Late last year I attended my first Hearing Loss Association of America (HLAA) Board meeting. It was an exciting experience, learning about all the important initiatives they have underway. And it was a lot of fun to spend time with other people with hearing loss. Before I left home, I wondered how it would be possible for 14 people, all with varying degrees of hearing loss, to hold an effective board meeting, but I was amazed how smoothly the communication flowed. In fact, it was one of the most respectful and productive meetings I have ever attended — and I’ve attended a lot of meetings. It made me realize how much those of us with hearing loss can teach our hearing friends about communication.
Most HLAA board members, although not all, have some degree of hearing loss. Therefore, a variety of hearing devices and other tools were used to ensure that all could participate in the meeting. These included a hearing loop, captioning, and most importantly from my perspective, a strict enforcement of conversation protocol.
Some important aspects of that protocol were:
1. Take turns speaking. Only one person spoke at a time. Really. I can’t remember the last meeting I have attended where people did not speak over each other. Taking turns insured that each person’s comments were understood and valued by all. Plus, it was the only way the captioner could keep up with the dialogue.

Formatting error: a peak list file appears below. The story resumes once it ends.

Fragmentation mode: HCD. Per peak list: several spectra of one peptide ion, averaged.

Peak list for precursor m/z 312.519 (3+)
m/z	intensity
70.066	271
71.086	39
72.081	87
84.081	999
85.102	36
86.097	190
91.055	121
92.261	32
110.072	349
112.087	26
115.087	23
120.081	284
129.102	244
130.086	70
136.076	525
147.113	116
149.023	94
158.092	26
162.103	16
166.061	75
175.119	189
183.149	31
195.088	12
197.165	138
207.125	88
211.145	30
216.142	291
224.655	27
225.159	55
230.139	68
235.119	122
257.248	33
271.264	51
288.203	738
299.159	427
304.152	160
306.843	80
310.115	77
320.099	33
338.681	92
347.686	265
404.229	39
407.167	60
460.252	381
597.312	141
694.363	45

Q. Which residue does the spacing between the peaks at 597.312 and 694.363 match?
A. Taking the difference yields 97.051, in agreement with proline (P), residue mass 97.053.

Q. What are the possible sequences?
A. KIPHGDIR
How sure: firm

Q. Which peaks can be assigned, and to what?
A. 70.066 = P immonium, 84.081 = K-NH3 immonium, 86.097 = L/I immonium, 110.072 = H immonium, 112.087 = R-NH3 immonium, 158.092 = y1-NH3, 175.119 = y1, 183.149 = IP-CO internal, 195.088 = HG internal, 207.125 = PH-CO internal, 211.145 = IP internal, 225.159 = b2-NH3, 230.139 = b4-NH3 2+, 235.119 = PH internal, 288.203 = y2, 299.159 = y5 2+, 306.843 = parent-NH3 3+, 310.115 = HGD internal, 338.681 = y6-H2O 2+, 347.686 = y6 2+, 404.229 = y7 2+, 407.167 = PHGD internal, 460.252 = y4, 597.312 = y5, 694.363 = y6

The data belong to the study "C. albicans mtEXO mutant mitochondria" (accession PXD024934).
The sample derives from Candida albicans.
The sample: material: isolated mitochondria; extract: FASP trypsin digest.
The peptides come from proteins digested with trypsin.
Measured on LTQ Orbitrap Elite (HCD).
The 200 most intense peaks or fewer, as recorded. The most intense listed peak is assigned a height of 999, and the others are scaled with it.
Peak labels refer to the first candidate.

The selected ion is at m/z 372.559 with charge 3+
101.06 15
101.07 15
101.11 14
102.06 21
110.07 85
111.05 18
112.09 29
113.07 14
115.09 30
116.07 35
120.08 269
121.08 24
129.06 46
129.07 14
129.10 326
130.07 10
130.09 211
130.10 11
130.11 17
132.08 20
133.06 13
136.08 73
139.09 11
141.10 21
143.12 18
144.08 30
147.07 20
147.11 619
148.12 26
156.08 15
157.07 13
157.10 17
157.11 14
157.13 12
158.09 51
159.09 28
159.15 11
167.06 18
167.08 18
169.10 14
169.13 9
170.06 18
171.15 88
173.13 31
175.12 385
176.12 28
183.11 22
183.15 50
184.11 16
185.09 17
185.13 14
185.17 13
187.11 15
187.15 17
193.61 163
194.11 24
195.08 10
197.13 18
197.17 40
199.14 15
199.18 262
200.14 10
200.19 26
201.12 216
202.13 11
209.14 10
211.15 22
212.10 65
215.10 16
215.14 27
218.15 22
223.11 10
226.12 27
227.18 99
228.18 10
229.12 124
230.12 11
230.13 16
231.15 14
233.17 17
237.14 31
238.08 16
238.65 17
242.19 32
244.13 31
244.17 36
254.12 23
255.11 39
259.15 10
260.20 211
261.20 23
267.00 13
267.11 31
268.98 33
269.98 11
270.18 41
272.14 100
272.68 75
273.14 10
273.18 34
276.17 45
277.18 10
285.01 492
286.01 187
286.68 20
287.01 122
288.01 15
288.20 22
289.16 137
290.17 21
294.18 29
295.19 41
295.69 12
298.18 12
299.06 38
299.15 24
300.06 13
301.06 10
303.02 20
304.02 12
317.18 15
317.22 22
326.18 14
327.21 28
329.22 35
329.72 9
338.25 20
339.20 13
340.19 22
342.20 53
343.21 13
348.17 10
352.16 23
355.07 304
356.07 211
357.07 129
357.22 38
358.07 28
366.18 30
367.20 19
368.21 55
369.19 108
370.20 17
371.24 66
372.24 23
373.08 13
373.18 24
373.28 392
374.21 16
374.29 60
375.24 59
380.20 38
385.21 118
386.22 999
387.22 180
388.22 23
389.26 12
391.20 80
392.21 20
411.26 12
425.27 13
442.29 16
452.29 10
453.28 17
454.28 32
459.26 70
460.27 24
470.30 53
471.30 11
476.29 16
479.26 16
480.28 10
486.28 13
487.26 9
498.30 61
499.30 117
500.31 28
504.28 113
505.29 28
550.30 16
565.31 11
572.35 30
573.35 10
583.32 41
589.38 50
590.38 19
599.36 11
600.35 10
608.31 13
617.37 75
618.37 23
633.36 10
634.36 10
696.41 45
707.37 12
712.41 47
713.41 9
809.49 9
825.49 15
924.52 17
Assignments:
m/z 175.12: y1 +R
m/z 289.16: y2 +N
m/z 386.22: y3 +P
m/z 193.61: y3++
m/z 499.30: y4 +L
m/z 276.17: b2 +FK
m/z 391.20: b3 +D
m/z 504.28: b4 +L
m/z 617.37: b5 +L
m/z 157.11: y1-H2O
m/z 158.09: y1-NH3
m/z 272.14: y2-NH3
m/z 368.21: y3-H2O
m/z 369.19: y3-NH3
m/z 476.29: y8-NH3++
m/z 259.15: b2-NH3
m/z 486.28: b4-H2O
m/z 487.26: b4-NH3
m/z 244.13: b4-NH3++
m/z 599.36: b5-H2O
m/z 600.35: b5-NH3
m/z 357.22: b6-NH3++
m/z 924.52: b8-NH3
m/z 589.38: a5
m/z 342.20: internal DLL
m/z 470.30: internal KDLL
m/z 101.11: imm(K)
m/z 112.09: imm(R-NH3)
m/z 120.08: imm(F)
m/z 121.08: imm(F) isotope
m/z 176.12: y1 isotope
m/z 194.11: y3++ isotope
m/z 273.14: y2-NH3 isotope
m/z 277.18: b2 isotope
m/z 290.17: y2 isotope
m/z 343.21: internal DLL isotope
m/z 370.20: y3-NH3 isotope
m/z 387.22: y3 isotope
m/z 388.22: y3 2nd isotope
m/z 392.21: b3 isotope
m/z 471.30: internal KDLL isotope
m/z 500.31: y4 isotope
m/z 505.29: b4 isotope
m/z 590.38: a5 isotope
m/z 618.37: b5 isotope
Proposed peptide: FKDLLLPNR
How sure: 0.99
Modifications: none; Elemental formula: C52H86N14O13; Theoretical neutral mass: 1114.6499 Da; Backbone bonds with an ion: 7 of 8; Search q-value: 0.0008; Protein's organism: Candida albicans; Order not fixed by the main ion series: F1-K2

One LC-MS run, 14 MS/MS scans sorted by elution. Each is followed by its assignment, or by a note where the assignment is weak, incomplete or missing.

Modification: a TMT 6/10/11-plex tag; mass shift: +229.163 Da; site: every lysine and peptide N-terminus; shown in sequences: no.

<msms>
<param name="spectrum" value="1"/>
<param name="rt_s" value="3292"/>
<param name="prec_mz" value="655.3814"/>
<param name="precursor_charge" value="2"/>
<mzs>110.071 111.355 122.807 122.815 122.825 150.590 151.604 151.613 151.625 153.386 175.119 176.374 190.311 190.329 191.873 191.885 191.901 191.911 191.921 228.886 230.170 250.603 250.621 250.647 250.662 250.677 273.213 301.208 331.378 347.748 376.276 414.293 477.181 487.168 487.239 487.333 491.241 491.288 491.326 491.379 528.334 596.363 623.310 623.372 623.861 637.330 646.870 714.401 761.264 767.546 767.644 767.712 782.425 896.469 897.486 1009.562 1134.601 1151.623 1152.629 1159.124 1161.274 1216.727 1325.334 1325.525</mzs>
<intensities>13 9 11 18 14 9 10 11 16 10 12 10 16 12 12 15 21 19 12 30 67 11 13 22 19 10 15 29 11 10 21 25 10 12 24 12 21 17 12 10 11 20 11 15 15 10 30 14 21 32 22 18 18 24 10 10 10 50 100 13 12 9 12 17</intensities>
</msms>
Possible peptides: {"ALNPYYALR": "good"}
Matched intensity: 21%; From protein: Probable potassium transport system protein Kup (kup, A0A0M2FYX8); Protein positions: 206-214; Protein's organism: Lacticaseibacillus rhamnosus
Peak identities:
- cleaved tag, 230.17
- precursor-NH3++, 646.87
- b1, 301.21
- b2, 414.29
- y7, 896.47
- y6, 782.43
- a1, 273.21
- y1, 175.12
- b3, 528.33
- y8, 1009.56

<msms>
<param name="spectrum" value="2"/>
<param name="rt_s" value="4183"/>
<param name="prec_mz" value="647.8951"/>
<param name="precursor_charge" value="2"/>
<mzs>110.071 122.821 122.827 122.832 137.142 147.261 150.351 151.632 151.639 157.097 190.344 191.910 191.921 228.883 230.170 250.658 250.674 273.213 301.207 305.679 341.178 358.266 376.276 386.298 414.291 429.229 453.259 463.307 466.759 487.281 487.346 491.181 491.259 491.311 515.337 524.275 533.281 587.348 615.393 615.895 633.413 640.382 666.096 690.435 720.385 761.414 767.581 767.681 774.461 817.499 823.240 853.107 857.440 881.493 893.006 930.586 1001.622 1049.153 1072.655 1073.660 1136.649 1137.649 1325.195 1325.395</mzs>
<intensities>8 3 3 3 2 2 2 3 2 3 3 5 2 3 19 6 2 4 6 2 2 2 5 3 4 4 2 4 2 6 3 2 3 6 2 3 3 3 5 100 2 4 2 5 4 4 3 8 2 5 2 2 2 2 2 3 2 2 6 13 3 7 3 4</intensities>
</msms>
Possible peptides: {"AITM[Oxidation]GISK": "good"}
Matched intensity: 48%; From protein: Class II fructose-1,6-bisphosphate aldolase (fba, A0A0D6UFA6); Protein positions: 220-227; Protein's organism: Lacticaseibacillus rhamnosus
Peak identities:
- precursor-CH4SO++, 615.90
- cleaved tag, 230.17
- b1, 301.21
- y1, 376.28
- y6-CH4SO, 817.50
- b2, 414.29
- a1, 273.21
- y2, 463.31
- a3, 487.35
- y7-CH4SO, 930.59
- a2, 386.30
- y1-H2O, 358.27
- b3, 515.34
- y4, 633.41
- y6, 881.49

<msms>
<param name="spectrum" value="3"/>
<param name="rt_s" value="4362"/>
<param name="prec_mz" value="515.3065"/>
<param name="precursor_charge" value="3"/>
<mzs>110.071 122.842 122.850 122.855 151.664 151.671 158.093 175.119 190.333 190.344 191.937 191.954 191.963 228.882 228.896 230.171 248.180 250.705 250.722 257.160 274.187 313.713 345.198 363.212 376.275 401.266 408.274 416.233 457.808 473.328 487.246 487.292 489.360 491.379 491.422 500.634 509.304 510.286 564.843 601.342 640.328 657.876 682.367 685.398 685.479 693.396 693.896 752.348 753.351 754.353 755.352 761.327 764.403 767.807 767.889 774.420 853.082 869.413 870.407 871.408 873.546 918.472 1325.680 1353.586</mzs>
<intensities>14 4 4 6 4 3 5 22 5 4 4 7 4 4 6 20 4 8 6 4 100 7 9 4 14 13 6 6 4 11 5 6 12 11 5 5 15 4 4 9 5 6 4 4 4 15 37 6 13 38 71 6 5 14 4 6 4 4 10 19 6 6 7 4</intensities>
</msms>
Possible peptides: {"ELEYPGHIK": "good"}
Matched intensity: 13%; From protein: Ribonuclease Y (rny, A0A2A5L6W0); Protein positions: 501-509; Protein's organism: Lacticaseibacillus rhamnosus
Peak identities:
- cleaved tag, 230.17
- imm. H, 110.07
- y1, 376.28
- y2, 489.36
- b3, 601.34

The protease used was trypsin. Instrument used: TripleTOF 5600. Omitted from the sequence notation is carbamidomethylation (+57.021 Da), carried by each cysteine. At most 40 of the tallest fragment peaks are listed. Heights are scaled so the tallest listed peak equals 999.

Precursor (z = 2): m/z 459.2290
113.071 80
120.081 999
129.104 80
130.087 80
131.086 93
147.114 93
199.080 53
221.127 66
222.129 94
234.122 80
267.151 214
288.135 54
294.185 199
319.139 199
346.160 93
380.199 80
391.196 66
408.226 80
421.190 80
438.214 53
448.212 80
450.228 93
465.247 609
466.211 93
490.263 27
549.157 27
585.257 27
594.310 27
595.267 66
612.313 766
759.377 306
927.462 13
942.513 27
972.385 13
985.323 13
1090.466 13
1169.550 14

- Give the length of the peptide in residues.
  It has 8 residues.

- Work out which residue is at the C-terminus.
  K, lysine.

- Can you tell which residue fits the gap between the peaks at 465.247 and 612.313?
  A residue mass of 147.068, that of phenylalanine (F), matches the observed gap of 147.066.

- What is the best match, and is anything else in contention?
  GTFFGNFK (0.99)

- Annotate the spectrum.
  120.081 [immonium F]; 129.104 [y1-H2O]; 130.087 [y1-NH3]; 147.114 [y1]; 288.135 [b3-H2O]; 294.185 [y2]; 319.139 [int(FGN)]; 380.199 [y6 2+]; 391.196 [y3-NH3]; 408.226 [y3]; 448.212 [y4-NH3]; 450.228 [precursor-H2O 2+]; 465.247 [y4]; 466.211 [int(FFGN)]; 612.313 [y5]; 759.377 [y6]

2. Speak calmly and clearly. People who were speaking did so in a clear and calm manner because they did not feel rushed or worried that others would interrupt. Nobody raised their voice to be heard over another person. While the discussion became heated at times – given the topic at hand – the environment remained respectful.
3. Listen while others speak. When you have hearing loss, you must concentrate on the speaker in order to keep up. There isn’t extra time or mental capacity, at least for me, such that you can also be planning your next move, while keeping an ear on the conversation. This led to an efficient dialogue since people were really listening to what each speaker had to say.
4. Accept formality. Since people needed a microphone in order to speak (to connect to the loop) there was often a queue of folks who wanted to contribute or ask a question. This allowed for an orderly flow of the conversation as the Chair recognized people before they could speak. Plus, everyone knew who was going to speak next, which made it easier to know where to look for lip-reading cues.
It was an incredibly productive meeting. All views were aired. People listened. It was respectful. Issues were debated and decisions were made. And everyone left not only hearing, but feeling heard. I am hoping I can employ some of these tricks at my next meeting or family function.
Readers, do you follow conversation protocol?